The hook in John Truby’s The Anatomy of Story: 22 Steps to Becoming a Master Storyteller is that when a piece of fiction doesn’t “work,” or the writer feels blocked, the likely culprit lies in the structure of the story, in an element that the writer hasn’t thought through. Instead of hand-waving through the concept of structure, Truby takes a hard stance on what makes a piece of writing a story. Whether or not you agree with his stance, each component in this structure is worth serious thought when you craft your fiction. And while writing in a state of exploratory “not-knowing” can produce some good results, my first experience with NaNoWriMo taught me that starting with an outline keeps you on track when on a deadline.

For outlines of any sort, Workflowy rules my world. I use it for everything from note taking to to-do lists to project plans to professional journaling. It’s also nifty for writing fiction. I create items for each scene, use @ tags for each character, hashtag each plot line, and rearrange and filter the scenes as I figure out the best sequence. It’s a slick way to restructure a story without cutting and pasting big blocks of text. Workflowy has proven to be a great way to brainstorm through John Truby’s 22 Steps as well.

I made a stab at extracting the concepts of The Anatomy of Story into a Workflowy outline. It pays to read Truby’s book — he provides precise definitions and exhaustive examples of each element — but after you’ve done that, you’ll want a more concise cheat sheet. I’ve tried to provide this in the Workflowy outline. And as Workflowy allows you to share sections of your document with a read-only link, I’ve made this outline public. Just duplicate it into your own Workflowy document (or export it as rich text into an editor) and fill in the sections. I’ve found this works best after you’ve written into your piece a bit, captured a few of the most interesting ideas, and are searching for how to grow them into an actual story. Use the outline as a checklist of questions you ought to think through to ensure your story is structurally sound.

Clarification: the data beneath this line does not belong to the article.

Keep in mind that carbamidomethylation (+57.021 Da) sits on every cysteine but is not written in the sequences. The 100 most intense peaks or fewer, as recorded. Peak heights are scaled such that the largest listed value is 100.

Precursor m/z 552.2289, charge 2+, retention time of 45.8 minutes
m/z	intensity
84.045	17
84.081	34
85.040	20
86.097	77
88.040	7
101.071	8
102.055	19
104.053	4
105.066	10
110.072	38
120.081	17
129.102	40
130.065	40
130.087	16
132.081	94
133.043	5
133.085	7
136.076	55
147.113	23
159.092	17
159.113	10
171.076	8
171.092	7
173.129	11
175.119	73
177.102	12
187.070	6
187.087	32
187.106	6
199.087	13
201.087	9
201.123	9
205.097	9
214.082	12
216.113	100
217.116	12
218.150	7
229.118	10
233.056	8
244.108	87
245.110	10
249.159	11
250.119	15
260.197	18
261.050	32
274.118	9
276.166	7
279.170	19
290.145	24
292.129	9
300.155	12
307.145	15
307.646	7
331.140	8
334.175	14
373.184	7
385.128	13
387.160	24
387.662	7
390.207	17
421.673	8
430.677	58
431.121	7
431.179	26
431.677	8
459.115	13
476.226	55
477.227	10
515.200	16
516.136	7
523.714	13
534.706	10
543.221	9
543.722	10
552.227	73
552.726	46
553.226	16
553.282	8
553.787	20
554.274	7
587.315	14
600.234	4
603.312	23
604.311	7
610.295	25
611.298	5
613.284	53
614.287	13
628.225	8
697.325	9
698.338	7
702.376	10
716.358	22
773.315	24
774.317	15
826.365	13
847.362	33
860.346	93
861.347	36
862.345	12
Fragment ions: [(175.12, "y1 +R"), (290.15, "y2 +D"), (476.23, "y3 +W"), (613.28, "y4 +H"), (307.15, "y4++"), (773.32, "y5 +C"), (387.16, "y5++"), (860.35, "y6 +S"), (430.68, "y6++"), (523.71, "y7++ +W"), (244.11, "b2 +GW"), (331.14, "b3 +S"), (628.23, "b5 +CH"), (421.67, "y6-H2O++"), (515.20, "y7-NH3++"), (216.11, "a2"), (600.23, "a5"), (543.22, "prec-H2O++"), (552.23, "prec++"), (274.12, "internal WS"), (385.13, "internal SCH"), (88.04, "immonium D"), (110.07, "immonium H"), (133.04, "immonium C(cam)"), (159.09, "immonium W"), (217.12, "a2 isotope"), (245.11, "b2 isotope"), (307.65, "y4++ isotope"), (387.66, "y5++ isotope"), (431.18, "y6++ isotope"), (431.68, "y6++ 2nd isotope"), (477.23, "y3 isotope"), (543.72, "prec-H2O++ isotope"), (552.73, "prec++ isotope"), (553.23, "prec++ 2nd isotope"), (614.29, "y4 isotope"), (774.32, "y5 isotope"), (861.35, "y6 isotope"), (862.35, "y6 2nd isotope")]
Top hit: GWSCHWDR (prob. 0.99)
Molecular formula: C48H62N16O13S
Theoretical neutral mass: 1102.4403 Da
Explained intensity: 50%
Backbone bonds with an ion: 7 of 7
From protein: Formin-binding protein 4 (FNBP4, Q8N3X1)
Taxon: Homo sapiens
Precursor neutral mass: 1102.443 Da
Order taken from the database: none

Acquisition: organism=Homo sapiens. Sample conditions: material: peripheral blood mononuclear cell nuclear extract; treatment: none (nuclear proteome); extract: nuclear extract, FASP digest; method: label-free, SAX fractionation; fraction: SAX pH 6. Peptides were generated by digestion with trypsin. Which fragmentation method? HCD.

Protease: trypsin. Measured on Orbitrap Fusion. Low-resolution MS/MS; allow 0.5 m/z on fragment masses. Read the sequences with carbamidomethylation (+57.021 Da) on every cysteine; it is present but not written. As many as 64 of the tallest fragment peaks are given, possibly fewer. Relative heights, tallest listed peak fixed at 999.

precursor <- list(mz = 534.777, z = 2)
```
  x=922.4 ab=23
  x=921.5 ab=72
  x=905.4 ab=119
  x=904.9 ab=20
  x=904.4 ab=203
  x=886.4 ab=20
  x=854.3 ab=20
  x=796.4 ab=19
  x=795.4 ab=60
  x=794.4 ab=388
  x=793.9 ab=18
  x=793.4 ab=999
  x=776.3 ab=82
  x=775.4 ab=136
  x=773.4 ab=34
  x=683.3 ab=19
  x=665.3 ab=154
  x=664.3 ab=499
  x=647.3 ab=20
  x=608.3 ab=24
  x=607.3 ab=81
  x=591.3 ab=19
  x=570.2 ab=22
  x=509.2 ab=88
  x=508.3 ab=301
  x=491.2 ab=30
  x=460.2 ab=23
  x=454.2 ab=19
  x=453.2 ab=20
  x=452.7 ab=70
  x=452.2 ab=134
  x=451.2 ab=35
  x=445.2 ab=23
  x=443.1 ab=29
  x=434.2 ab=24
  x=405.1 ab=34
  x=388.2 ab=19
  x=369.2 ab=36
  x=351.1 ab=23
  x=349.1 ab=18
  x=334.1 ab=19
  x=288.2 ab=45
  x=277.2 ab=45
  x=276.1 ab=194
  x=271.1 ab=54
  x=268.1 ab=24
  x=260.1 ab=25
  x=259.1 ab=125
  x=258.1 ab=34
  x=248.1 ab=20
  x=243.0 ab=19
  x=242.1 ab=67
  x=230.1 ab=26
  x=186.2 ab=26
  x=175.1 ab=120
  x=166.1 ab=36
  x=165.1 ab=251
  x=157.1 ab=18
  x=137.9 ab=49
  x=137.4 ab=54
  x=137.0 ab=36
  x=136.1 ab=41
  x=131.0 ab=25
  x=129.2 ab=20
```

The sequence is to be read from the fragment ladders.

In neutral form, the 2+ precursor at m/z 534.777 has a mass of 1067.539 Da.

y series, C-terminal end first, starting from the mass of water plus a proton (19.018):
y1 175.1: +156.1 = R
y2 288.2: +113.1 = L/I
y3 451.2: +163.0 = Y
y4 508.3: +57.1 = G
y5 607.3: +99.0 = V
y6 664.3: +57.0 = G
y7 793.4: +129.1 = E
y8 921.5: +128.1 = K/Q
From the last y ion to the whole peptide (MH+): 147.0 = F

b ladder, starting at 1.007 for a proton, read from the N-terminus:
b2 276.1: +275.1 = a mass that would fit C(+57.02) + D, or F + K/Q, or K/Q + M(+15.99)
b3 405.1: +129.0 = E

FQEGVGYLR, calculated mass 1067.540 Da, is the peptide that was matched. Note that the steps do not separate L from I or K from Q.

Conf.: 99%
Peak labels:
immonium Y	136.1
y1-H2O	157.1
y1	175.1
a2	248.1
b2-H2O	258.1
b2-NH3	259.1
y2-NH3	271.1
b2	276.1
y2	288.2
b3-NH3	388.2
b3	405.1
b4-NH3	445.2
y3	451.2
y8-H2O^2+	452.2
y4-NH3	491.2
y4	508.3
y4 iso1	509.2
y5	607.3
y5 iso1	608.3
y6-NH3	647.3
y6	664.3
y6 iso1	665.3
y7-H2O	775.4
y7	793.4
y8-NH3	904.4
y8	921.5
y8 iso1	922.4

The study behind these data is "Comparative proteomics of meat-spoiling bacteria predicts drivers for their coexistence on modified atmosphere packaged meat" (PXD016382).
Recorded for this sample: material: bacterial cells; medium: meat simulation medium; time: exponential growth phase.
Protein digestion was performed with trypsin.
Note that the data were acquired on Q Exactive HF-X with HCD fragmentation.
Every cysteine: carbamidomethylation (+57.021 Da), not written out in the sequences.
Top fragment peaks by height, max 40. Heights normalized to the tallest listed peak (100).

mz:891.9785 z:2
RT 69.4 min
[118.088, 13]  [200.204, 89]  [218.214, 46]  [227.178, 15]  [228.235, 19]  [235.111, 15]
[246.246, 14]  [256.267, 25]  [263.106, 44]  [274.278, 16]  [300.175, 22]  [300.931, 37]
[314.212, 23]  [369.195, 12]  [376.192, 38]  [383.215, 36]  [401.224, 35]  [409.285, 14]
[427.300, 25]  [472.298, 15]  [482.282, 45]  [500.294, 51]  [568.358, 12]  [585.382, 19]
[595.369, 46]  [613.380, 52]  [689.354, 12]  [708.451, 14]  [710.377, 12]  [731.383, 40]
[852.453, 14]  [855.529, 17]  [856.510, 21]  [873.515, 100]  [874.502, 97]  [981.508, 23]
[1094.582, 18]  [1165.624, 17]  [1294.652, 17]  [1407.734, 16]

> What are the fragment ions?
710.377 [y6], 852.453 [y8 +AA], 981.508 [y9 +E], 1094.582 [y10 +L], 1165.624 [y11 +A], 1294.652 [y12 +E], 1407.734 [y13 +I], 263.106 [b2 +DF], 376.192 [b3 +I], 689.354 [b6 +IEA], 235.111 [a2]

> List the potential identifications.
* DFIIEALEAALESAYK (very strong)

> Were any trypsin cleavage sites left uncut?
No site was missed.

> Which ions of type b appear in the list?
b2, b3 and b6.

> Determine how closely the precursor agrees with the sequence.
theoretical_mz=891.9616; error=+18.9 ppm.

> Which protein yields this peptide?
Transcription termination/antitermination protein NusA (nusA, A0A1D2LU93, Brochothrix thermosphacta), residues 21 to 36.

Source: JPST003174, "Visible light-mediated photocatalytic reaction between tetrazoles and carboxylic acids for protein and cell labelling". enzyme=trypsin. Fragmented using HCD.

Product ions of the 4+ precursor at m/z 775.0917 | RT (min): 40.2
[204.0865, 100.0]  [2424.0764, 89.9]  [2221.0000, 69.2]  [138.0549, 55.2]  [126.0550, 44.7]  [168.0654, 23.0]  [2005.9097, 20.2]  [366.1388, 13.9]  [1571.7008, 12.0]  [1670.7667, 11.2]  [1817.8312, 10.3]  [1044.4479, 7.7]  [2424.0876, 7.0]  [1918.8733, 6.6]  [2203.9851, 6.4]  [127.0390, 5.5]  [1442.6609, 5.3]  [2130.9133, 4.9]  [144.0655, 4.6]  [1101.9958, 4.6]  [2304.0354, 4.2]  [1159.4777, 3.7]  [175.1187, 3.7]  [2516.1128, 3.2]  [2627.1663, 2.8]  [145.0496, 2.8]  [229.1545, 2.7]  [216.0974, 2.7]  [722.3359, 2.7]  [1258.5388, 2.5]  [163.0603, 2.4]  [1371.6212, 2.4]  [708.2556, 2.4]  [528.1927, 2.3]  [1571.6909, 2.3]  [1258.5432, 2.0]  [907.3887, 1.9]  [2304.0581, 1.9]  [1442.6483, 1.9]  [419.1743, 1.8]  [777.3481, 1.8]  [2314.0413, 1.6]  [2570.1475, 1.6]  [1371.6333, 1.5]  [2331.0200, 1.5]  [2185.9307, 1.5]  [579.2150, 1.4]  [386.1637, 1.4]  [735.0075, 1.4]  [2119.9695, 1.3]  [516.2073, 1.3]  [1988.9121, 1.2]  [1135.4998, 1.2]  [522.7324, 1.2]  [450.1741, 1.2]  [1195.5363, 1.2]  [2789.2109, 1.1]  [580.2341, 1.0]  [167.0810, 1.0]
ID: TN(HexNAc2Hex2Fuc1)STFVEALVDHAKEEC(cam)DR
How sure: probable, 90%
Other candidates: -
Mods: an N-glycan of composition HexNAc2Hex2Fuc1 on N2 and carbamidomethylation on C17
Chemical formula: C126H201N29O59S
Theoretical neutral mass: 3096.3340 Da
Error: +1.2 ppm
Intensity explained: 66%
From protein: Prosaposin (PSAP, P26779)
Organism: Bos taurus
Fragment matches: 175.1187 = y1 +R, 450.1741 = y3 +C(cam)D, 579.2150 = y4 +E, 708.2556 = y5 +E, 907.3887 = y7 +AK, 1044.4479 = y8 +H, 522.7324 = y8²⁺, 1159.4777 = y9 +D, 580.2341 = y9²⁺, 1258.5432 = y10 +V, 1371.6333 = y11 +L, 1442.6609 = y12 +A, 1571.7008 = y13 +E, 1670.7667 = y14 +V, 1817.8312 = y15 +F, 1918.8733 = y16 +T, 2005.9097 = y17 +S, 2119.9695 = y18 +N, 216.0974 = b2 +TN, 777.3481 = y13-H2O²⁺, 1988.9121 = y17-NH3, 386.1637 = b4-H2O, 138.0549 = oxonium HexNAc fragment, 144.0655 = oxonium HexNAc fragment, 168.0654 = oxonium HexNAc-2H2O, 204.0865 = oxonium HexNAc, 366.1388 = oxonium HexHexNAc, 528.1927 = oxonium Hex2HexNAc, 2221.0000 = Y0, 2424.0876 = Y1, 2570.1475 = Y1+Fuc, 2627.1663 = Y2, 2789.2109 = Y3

[The Anatomy of Story: 22 Steps to Becoming a Master Storyteller, by John Truby]

[Workflowy]

[John Truby Story Development Framework]

 

What I learned from NaNoWriMo 2013

“We learn wisdom from failure much more than from success. We often discover what will do, by finding out what will not do; and probably he who never made a mistake never made a discovery.”
— Samuel Smiles

I finished my first National Novel Writing Month (NaNoWriMo) having accumulated 21,196 words of the 50,000 needed to win. It can be argued that a challenge bested on the first attempt is no challenge at all, so I am dusting myself off and taking a hard look at what happened with an eye to the next time. I’m the sort of daydreamer who has often fantasized about chucking away the career to write for a living — short stories, essays, articles, novels — hardcore writing that owns my most wakeful hours of the day and tops the priority on the daily to-do list. Surely if I could only do that, I could be the kind of Self-Actualized Human Being that Abraham Maslow would place at the top of his eponymous pyramid, from whose pinnacle I would gaze down at the rest of the world like some sort of radiant Sun-God…